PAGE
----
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Wednesday, January 27, 2010


I have been doing a lot of web testing. The general idea behind all UI test automation tools is to locate an element on a page then do something with it, set it, clear it, read it, etc.

For the web automation tools you can use:

(a) the position on the screen (x,y coordinations)
(b) the position in the DOM (e.g. /html/body/table/tbody/tr[2]/td[4]
(c) a unique attribute

The position on the screen never works. Different browsers, fonts, screen resized, etc. will change the layout and ultimately, change the screen position of elements. I wouldn't use this. Working with development to provide alternative means will be less work than maintaining automation with x,y coordinates.

The position within the DOM is a little brittle. When a browser is patched or a new browser needs to be supported it is not uncommon for the developers to throw in some span or div elements to help with layout. So the element /html/body/table might change to /html/body/div/span/table. The more precise the positioning information the more brittle it will be.

A unique attribute would be something like the id of a tag. For example:
I can find this via the class or id attribute, or both. This is where xpath comes in handy. The automation tools I have been using (Watij, Selenium) can use xpath to locate an element. For my td element I can use:
//TD[@class='username-cell' and @id='username']
The id attribute is required to be unique. So if the element has an id, that is the attribute to use. If you start an xpath with // it tells the tool to start searching anywhere in the DOM. Starting with a single / will start at the root. For a web page that will always be /html.

Xpath can be quite powerful in identifying elements. You have a few 'tricks' you want to use. First is that id=' foo' is not the same as id='foo '. The whitespace makes a difference. To get around this I would use:
Now the whitespace does not matter. you have to be careful with this however. If there are two matches, it depends on the automation tool as to what will happen. If I have:

will have unpredictable results. Not something you want in test automation. So how to get around this?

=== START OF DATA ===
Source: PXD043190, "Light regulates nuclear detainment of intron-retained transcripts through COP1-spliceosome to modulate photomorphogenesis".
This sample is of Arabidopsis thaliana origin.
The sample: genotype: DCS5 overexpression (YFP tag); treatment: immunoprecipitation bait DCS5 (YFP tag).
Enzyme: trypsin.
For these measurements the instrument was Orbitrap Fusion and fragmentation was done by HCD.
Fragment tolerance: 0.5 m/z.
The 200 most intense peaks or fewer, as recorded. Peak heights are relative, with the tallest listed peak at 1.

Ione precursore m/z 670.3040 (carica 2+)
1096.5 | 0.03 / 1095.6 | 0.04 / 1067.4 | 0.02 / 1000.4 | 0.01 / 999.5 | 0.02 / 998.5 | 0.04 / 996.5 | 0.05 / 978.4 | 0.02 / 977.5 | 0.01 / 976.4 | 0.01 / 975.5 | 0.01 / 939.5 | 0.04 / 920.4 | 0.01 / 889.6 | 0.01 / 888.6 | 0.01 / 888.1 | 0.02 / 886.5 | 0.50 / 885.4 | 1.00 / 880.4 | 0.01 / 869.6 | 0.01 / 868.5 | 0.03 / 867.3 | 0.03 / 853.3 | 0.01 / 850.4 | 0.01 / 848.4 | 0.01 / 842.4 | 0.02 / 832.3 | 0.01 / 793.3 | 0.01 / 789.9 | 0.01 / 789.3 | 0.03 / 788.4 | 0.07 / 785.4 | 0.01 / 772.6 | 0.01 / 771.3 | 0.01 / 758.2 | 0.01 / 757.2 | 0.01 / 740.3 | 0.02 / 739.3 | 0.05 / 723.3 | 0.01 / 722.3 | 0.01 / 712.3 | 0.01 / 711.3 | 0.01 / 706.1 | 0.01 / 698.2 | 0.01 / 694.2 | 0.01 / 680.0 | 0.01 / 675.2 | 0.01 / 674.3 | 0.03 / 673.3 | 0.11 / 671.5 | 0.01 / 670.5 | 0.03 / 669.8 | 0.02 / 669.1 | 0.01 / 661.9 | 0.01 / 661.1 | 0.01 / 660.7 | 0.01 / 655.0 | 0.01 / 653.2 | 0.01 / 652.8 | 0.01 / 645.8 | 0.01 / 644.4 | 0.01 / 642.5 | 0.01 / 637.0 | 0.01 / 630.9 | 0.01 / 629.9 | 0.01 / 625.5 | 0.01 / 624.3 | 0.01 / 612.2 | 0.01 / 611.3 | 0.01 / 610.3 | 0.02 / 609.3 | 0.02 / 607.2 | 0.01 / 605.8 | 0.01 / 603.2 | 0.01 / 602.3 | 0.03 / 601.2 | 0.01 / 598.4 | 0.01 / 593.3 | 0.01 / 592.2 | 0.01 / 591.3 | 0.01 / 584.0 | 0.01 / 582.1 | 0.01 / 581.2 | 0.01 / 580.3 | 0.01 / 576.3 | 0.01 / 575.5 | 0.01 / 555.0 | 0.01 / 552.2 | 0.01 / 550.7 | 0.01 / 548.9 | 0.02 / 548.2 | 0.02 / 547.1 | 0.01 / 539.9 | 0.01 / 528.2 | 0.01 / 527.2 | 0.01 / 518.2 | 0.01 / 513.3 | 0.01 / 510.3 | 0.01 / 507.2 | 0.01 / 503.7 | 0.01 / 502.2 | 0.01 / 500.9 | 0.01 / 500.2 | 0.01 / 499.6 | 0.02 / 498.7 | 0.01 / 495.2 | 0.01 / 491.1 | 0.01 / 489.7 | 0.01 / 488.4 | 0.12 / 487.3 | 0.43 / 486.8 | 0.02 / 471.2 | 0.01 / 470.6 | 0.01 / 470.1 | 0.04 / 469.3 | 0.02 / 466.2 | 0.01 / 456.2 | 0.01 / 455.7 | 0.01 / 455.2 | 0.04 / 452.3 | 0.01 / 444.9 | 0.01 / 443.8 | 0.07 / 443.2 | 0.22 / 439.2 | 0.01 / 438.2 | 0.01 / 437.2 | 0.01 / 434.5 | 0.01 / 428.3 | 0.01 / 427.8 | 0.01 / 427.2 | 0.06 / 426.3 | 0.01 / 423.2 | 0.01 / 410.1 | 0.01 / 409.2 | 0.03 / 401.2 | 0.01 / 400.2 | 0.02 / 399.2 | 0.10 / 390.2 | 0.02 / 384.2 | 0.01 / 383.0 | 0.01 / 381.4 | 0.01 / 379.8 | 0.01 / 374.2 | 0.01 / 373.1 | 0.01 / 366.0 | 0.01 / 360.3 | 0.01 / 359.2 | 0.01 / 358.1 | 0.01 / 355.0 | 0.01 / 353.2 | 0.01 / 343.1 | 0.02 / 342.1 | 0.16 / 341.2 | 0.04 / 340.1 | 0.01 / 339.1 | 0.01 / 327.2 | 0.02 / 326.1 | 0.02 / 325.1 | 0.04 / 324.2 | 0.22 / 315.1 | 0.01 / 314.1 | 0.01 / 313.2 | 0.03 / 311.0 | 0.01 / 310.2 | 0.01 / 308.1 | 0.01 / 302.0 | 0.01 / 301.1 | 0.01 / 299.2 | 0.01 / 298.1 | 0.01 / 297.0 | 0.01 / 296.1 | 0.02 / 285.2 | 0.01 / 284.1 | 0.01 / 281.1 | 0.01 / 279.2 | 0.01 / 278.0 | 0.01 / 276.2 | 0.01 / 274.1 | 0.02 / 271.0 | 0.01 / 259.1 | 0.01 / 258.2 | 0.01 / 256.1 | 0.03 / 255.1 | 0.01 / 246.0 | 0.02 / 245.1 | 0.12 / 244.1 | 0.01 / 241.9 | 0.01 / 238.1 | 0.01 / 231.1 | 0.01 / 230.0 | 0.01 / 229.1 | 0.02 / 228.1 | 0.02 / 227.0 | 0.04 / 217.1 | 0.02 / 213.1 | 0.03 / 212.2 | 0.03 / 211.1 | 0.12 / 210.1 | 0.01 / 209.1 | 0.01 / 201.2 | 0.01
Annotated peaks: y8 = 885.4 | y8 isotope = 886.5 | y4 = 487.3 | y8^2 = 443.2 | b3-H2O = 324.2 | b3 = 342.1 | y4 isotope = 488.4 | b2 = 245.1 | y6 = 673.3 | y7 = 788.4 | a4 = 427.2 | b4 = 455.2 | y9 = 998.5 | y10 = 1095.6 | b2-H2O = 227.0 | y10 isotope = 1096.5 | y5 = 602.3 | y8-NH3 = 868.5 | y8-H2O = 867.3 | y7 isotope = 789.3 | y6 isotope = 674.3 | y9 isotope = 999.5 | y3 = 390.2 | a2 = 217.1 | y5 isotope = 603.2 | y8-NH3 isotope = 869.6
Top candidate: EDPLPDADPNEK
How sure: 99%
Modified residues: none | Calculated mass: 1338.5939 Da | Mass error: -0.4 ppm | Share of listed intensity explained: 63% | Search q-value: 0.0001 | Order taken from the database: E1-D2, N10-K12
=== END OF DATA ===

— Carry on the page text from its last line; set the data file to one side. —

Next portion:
//TD[contains(@id,'user') and not(contains(@id,'username'))]
Any attribute inside the tag can be used via the @ symbol. You can do things like look at the style attribute using @style. Because the order of the things in style does not matter to the browser, the contains() function helps a lot.

Finally, the text between the open and close tag can be found using the text() function. So if I had:
I can find it using:
What about the difference between Google and google? For matching either you can use:
This will take the text in the anchor (e.g. Google) and changing it to lower case (e.g. google) then comparing that resulting string to 'google'.

In addition to and there is an or keyword as well but I usually find it better to narrow things down (and will filter out) rather than build up the matches (or will combine).

There is a lot more to know about xpath. If you are curious, ask.

Additionally, I find a developer will put an id on something because he uses it from javascript to find it and all the elements underneath it. So if there is:

  • Darrell

  • Jerome

  • Mark

  • I would tend to use:
    to find the element which contains 'Darrell'. The developer will tend to not want to change the structure under the id'd tag because it will cause them a lot of maintenance as well.


    Unknown said...

    I have been using selenium IDE for about two months now. I have run into some problems and have not really began automating my tests for our projects yet. I hope you continue to post in this blog I find it to be very useful because I am new to testing. Is there a list of keywords that can be used in xpaths? I've seen sites that talk about syntax but I've never really found a great list. I didn't even know I could do contains(@id, 'foo') nor did I know I could use lower-case in the locator.

    Darrell said...

    Hello Brandon,

    I like to use for a list of xpath functions. Most the stuff I learned about xpath however has come from trial and error.

    Unknown said...

    Fantastic article Darrell. Helped me to understand lot many things. Too good..